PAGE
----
“The Garden II” was smaller than the original, but still quite adequate for Fran’s purposes. She enlisted a smaller band of helpers for that garden. Fran proudly tended “The Garden II” for many years. She’d be seen faithfully working and weeding on her hands and knees every Tuesday and Saturday up until several weeks before her death on April 7, 2010.

Even after her death, “The Garden II” continues to live on. It is still lovingly preserved by the “The Garden II” crew, minus one. Though she’s no longer physically tending her beloved “Garden”, Fran’s spirit is alive and well in everything that grows there. She’s keeping close watch from her new “vantage point” in the sky.

Lovingly submitted by Lynne Harpst Koen

Bottom Row: Alan Graham, Some Local Guy, Anne Morrison Graham, Fran Harpst, Gurson Kantor; Top Row: Don Edge, Jeannie Ackerman, Lynne Harpst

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One Response to THE ORANGE AVENUE GARDEN CLUB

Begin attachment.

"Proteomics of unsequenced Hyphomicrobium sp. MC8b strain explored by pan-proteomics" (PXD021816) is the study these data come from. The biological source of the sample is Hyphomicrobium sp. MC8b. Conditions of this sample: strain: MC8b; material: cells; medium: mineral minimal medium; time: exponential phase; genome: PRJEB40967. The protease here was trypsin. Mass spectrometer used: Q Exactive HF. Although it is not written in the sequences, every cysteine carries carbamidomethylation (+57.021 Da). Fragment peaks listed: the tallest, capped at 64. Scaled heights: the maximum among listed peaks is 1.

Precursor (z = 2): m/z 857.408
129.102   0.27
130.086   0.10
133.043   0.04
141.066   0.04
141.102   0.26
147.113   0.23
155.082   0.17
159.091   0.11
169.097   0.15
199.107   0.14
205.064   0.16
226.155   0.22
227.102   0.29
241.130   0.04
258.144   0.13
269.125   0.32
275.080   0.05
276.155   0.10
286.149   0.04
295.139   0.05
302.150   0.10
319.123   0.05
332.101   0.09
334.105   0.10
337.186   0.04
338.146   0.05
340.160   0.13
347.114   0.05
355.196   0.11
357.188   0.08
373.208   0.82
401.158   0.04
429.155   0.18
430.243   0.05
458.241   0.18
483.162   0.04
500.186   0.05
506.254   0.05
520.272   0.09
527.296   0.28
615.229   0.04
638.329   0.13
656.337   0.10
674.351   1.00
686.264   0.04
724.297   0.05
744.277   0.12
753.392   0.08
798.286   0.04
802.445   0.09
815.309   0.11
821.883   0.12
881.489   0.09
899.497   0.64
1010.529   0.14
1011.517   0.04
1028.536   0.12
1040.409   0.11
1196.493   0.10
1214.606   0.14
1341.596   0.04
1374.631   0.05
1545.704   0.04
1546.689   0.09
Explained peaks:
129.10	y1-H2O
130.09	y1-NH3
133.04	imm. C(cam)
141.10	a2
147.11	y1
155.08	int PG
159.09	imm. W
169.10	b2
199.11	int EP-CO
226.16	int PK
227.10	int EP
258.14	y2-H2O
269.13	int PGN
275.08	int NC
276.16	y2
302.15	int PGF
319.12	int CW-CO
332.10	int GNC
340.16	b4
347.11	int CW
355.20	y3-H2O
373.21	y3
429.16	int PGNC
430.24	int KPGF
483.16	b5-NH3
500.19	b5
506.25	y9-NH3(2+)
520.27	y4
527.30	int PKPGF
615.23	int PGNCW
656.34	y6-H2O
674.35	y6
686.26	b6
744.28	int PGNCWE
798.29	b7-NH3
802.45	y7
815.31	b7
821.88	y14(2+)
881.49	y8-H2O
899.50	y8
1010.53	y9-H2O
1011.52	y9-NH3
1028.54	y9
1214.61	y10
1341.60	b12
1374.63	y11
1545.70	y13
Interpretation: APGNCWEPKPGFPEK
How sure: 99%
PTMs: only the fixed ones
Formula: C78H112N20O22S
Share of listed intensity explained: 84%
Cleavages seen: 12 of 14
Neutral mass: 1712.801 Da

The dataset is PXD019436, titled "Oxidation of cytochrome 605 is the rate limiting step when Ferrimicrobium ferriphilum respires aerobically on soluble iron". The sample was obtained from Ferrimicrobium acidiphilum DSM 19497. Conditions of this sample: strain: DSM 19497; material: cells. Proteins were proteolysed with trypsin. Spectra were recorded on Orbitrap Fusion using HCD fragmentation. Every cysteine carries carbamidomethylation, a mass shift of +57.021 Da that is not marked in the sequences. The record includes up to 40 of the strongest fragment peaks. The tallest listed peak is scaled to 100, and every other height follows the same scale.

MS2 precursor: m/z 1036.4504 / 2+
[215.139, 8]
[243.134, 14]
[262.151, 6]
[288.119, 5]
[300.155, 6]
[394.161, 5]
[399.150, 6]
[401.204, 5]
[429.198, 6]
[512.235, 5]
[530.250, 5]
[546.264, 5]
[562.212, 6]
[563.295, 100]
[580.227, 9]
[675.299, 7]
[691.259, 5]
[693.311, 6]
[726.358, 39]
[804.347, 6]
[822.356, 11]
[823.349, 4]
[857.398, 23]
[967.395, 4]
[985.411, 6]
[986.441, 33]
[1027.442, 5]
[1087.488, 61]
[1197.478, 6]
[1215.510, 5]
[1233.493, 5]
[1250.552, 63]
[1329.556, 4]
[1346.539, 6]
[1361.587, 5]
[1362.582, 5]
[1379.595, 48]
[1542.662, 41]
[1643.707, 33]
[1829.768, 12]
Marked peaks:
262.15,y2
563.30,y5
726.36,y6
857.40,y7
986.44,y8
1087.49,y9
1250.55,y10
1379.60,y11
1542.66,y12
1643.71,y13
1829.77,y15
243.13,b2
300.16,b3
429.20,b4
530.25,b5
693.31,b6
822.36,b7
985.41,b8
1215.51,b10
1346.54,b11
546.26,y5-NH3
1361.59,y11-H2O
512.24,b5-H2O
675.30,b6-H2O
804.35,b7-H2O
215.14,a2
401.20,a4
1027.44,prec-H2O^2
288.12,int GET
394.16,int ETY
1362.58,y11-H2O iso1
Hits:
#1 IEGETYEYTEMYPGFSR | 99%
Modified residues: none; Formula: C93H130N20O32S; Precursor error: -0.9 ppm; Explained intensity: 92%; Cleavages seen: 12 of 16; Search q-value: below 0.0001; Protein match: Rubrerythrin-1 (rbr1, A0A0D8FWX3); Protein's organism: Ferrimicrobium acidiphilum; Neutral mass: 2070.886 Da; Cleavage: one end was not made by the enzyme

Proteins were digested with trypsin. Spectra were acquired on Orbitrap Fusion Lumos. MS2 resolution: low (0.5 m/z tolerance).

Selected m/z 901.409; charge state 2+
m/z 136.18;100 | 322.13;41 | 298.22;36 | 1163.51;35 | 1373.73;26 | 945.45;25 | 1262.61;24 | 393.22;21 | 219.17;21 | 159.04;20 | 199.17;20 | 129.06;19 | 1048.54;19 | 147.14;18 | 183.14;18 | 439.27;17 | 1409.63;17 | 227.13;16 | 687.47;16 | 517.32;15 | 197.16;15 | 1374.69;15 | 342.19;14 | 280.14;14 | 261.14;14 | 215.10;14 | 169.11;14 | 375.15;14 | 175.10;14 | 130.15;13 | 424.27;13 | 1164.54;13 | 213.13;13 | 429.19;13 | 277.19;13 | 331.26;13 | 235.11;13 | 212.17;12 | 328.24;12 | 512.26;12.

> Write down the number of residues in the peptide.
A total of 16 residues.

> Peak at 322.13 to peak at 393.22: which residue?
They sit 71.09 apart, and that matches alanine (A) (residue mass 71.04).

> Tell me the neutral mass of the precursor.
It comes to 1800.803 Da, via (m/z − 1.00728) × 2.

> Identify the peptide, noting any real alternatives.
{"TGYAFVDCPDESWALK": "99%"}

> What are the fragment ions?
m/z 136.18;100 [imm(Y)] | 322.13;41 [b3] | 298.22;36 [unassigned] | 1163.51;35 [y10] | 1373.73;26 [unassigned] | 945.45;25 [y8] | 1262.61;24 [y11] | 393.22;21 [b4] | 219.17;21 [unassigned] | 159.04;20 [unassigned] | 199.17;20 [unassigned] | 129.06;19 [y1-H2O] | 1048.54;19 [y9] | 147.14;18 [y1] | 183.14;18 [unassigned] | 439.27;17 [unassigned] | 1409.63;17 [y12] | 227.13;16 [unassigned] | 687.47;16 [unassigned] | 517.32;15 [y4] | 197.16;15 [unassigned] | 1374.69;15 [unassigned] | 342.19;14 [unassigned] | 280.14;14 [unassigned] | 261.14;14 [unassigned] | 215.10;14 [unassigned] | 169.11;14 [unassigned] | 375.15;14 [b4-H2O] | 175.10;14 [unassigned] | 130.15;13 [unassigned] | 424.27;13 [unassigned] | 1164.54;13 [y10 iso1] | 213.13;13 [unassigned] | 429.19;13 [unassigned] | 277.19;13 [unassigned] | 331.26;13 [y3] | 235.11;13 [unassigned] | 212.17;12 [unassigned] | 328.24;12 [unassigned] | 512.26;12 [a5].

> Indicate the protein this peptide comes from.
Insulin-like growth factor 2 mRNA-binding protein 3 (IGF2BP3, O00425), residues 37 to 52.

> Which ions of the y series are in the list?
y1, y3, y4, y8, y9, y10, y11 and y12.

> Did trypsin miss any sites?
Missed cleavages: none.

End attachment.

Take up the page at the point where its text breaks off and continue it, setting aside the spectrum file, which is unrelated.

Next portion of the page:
1. Debby Powers Kantor says:

    Hi,
    Lynn, if this is coming to you–I want to say “hi”. Tonight I got together with my husband, Roger, my dad Gurson, and a friend Ric Fowler from Coronado. We googled my dad, Gurson, and this posting came up. It was so incredible to see Fran & my dad & you. My dad tried to get in touch with you after your mom died–but wasn’t successful. I remember you when you were a little girl. Your mom was my mom’s best friend. It will a year tomorrow when my mom died. I just want to reach out and say “hi” and I hope all is well with you and your family. I live in Santa Cruz, Ca. and will be a grandmother for the first time next year. I hope you get this.
    Best regards,
    Debby Powers